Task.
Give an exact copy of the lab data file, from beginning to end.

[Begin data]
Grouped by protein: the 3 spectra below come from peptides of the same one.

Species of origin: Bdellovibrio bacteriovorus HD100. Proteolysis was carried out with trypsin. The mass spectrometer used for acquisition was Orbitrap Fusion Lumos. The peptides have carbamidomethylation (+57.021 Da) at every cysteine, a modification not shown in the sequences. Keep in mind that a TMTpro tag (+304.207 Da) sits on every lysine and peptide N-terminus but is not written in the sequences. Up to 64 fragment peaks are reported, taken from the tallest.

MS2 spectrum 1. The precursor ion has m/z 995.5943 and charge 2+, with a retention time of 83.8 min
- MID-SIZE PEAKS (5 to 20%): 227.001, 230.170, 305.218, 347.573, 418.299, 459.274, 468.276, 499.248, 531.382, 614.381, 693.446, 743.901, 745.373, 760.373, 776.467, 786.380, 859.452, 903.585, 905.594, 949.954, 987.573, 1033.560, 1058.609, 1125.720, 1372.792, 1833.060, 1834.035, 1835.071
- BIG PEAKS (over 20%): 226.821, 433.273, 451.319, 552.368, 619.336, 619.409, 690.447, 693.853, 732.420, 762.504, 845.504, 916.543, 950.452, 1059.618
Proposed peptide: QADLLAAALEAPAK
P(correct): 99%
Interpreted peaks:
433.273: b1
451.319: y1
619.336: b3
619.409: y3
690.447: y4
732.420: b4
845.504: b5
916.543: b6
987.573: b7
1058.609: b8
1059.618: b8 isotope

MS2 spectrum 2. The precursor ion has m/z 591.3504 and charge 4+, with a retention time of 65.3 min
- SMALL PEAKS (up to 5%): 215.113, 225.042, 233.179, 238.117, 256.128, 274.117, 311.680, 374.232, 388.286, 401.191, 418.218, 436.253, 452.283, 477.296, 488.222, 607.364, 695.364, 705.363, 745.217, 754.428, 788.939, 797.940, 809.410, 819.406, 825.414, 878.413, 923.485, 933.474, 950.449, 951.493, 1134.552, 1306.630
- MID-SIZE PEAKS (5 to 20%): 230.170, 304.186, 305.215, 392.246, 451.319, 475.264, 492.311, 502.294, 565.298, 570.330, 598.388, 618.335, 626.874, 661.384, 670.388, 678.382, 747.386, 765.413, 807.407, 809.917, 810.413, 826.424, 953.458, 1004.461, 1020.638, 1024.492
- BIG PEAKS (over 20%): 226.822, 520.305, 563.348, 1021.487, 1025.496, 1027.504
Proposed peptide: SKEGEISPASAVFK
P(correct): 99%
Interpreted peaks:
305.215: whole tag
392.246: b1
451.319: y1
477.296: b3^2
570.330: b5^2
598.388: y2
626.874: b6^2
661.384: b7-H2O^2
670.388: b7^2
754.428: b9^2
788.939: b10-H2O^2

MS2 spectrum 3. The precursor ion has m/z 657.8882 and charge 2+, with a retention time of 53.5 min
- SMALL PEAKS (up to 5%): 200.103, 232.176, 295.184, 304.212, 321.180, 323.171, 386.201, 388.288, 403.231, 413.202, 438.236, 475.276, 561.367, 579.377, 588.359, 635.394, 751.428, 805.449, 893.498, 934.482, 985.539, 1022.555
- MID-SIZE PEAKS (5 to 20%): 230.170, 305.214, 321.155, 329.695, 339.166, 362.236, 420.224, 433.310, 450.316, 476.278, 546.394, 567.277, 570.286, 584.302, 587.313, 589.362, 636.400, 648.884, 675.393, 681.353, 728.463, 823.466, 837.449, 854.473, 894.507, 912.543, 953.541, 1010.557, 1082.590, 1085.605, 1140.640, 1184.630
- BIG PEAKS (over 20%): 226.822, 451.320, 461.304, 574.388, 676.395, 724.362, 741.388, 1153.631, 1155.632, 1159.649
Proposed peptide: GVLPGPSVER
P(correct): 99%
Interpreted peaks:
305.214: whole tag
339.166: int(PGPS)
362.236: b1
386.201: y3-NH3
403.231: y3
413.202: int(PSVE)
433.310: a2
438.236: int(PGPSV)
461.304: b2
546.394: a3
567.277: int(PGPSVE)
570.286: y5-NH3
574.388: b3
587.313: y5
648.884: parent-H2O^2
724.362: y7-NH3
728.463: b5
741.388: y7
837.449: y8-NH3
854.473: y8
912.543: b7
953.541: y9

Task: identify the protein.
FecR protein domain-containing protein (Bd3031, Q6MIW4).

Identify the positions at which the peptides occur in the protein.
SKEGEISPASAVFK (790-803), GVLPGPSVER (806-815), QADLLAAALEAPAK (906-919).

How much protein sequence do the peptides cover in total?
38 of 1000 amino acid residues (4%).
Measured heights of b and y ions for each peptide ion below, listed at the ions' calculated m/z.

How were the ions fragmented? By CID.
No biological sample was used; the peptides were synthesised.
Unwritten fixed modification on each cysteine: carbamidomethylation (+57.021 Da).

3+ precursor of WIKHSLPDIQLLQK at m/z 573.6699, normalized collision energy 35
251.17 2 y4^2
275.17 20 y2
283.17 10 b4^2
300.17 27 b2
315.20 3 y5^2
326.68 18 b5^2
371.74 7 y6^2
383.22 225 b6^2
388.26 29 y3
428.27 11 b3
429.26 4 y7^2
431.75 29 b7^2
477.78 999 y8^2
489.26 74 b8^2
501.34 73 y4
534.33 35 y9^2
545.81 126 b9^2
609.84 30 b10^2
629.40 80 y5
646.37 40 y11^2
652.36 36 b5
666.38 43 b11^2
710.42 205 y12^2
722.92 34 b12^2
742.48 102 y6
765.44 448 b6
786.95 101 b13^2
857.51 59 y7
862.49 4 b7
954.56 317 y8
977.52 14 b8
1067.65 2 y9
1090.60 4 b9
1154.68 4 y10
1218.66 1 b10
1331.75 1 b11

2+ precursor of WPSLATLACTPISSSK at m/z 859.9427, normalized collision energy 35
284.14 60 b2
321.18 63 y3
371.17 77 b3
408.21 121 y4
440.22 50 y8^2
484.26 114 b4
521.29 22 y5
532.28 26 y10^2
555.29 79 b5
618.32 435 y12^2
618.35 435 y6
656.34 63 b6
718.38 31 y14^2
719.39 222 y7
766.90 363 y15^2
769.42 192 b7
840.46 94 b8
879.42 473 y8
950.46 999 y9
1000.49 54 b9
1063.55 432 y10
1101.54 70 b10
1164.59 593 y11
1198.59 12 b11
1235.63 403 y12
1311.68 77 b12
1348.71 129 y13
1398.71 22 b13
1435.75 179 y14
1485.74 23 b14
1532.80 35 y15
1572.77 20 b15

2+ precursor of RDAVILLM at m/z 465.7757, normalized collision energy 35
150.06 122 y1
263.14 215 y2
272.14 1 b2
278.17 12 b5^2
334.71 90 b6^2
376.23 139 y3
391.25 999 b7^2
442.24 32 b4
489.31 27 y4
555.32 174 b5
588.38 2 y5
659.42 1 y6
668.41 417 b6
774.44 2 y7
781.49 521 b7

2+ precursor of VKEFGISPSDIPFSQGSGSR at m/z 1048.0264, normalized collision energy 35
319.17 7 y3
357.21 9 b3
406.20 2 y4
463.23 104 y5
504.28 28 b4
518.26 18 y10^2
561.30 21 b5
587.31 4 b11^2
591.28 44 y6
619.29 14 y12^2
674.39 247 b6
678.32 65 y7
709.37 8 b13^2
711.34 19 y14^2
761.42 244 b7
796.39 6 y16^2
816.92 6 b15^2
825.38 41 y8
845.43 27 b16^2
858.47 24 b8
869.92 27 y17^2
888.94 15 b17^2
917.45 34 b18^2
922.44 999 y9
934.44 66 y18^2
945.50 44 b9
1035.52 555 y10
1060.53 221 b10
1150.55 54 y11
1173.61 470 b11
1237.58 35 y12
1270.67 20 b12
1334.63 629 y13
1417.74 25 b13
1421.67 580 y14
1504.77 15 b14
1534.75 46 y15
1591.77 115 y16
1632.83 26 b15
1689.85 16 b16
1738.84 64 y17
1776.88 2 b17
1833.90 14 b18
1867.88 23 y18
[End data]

Grouped by protein: the 3 spectra below come from peptides of the same one.

Species of origin: Bdellovibrio bacteriovorus HD100. Proteolysis was carried out with trypsin. The mass spectrometer used for acquisition was Orbitrap Fusion Lumos. The peptides have carbamidomethylation (+57.021 Da) at every cysteine, a modification not shown in the sequences. Keep in mind that a TMTpro tag (+304.207 Da) sits on every lysine and peptide N-terminus but is not written in the sequences. Up to 64 fragment peaks are reported, taken from the tallest.

MS2 spectrum 1. The precursor ion has m/z 995.5943 and charge 2+, with a retention time of 83.8 min
- MID-SIZE PEAKS (5 to 20%): 227.001, 230.170, 305.218, 347.573, 418.299, 459.274, 468.276, 499.248, 531.382, 614.381, 693.446, 743.901, 745.373, 760.373, 776.467, 786.380, 859.452, 903.585, 905.594, 949.954, 987.573, 1033.560, 1058.609, 1125.720, 1372.792, 1833.060, 1834.035, 1835.071
- BIG PEAKS (over 20%): 226.821, 433.273, 451.319, 552.368, 619.336, 619.409, 690.447, 693.853, 732.420, 762.504, 845.504, 916.543, 950.452, 1059.618
Proposed peptide: QADLLAAALEAPAK
P(correct): 99%
Interpreted peaks:
433.273: b1
451.319: y1
619.336: b3
619.409: y3
690.447: y4
732.420: b4
845.504: b5
916.543: b6
987.573: b7
1058.609: b8
1059.618: b8 isotope

MS2 spectrum 2. The precursor ion has m/z 591.3504 and charge 4+, with a retention time of 65.3 min
- SMALL PEAKS (up to 5%): 215.113, 225.042, 233.179, 238.117, 256.128, 274.117, 311.680, 374.232, 388.286, 401.191, 418.218, 436.253, 452.283, 477.296, 488.222, 607.364, 695.364, 705.363, 745.217, 754.428, 788.939, 797.940, 809.410, 819.406, 825.414, 878.413, 923.485, 933.474, 950.449, 951.493, 1134.552, 1306.630
- MID-SIZE PEAKS (5 to 20%): 230.170, 304.186, 305.215, 392.246, 451.319, 475.264, 492.311, 502.294, 565.298, 570.330, 598.388, 618.335, 626.874, 661.384, 670.388, 678.382, 747.386, 765.413, 807.407, 809.917, 810.413, 826.424, 953.458, 1004.461, 1020.638, 1024.492
- BIG PEAKS (over 20%): 226.822, 520.305, 563.348, 1021.487, 1025.496, 1027.504
Proposed peptide: SKEGEISPASAVFK
P(correct): 99%
Interpreted peaks:
305.215: whole tag
392.246: b1
451.319: y1
477.296: b3^2
570.330: b5^2
598.388: y2
626.874: b6^2
661.384: b7-H2O^2
670.388: b7^2
754.428: b9^2
788.939: b10-H2O^2

MS2 spectrum 3. The precursor ion has m/z 657.8882 and charge 2+, with a retention time of 53.5 min
- SMALL PEAKS (up to 5%): 200.103, 232.176, 295.184, 304.212, 321.180, 323.171, 386.201, 388.288, 403.231, 413.202, 438.236, 475.276, 561.367, 579.377, 588.359, 635.394, 751.428, 805.449, 893.498, 934.482, 985.539, 1022.555
- MID-SIZE PEAKS (5 to 20%): 230.170, 305.214, 321.155, 329.695, 339.166, 362.236, 420.224, 433.310, 450.316, 476.278, 546.394, 567.277, 570.286, 584.302, 587.313, 589.362, 636.400, 648.884, 675.393, 681.353, 728.463, 823.466, 837.449, 854.473, 894.507, 912.543, 953.541, 1010.557, 1082.590, 1085.605, 1140.640, 1184.630
- BIG PEAKS (over 20%): 226.822, 451.320, 461.304, 574.388, 676.395, 724.362, 741.388, 1153.631, 1155.632, 1159.649
Proposed peptide: GVLPGPSVER
P(correct): 99%
Interpreted peaks:
305.214: whole tag
339.166: int(PGPS)
362.236: b1
386.201: y3-NH3
403.231: y3
413.202: int(PSVE)
433.310: a2
438.236: int(PGPSV)
461.304: b2
546.394: a3
567.277: int(PGPSVE)
570.286: y5-NH3
574.388: b3
587.313: y5
648.884: parent-H2O^2
724.362: y7-NH3
728.463: b5
741.388: y7
837.449: y8-NH3
854.473: y8
912.543: b7
953.541: y9

Task: identify the protein.
FecR protein domain-containing protein (Bd3031, Q6MIW4).

Identify the positions at which the peptides occur in the protein.
SKEGEISPASAVFK (790-803), GVLPGPSVER (806-815), QADLLAAALEAPAK (906-919).

How much protein sequence do the peptides cover in total?
38 of 1000 amino acid residues (4%).
Measured heights of b and y ions for each peptide ion below, listed at the ions' calculated m/z.

How were the ions fragmented? By CID.
No biological sample was used; the peptides were synthesised.
Unwritten fixed modification on each cysteine: carbamidomethylation (+57.021 Da).

3+ precursor of WIKHSLPDIQLLQK at m/z 573.6699, normalized collision energy 35
251.17 2 y4^2
275.17 20 y2
283.17 10 b4^2
300.17 27 b2
315.20 3 y5^2
326.68 18 b5^2
371.74 7 y6^2
383.22 225 b6^2
388.26 29 y3
428.27 11 b3
429.26 4 y7^2
431.75 29 b7^2
477.78 999 y8^2
489.26 74 b8^2
501.34 73 y4
534.33 35 y9^2
545.81 126 b9^2
609.84 30 b10^2
629.40 80 y5
646.37 40 y11^2
652.36 36 b5
666.38 43 b11^2
710.42 205 y12^2
722.92 34 b12^2
742.48 102 y6
765.44 448 b6
786.95 101 b13^2
857.51 59 y7
862.49 4 b7
954.56 317 y8
977.52 14 b8
1067.65 2 y9
1090.60 4 b9
1154.68 4 y10
1218.66 1 b10
1331.75 1 b11

2+ precursor of WPSLATLACTPISSSK at m/z 859.9427, normalized collision energy 35
284.14 60 b2
321.18 63 y3
371.17 77 b3
408.21 121 y4
440.22 50 y8^2
484.26 114 b4
521.29 22 y5
532.28 26 y10^2
555.29 79 b5
618.32 435 y12^2
618.35 435 y6
656.34 63 b6
718.38 31 y14^2
719.39 222 y7
766.90 363 y15^2
769.42 192 b7
840.46 94 b8
879.42 473 y8
950.46 999 y9
1000.49 54 b9
1063.55 432 y10
1101.54 70 b10
1164.59 593 y11
1198.59 12 b11
1235.63 403 y12
1311.68 77 b12
1348.71 129 y13
1398.71 22 b13
1435.75 179 y14
1485.74 23 b14
1532.80 35 y15
1572.77 20 b15

2+ precursor of RDAVILLM at m/z 465.7757, normalized collision energy 35
150.06 122 y1
263.14 215 y2
272.14 1 b2
278.17 12 b5^2
334.71 90 b6^2
376.23 139 y3
391.25 999 b7^2
442.24 32 b4
489.31 27 y4
555.32 174 b5
588.38 2 y5
659.42 1 y6
668.41 417 b6
774.44 2 y7
781.49 521 b7

2+ precursor of VKEFGISPSDIPFSQGSGSR at m/z 1048.0264, normalized collision energy 35
319.17 7 y3
357.21 9 b3
406.20 2 y4
463.23 104 y5
504.28 28 b4
518.26 18 y10^2
561.30 21 b5
587.31 4 b11^2
591.28 44 y6
619.29 14 y12^2
674.39 247 b6
678.32 65 y7
709.37 8 b13^2
711.34 19 y14^2
761.42 244 b7
796.39 6 y16^2
816.92 6 b15^2
825.38 41 y8
845.43 27 b16^2
858.47 24 b8
869.92 27 y17^2
888.94 15 b17^2
917.45 34 b18^2
922.44 999 y9
934.44 66 y18^2
945.50 44 b9
1035.52 555 y10
1060.53 221 b10
1150.55 54 y11
1173.61 470 b11
1237.58 35 y12
1270.67 20 b12
1334.63 629 y13
1417.74 25 b13
1421.67 580 y14
1504.77 15 b14
1534.75 46 y15
1591.77 115 y16
1632.83 26 b15
1689.85 16 b16
1738.84 64 y17
1776.88 2 b17
1833.90 14 b18
1867.88 23 y18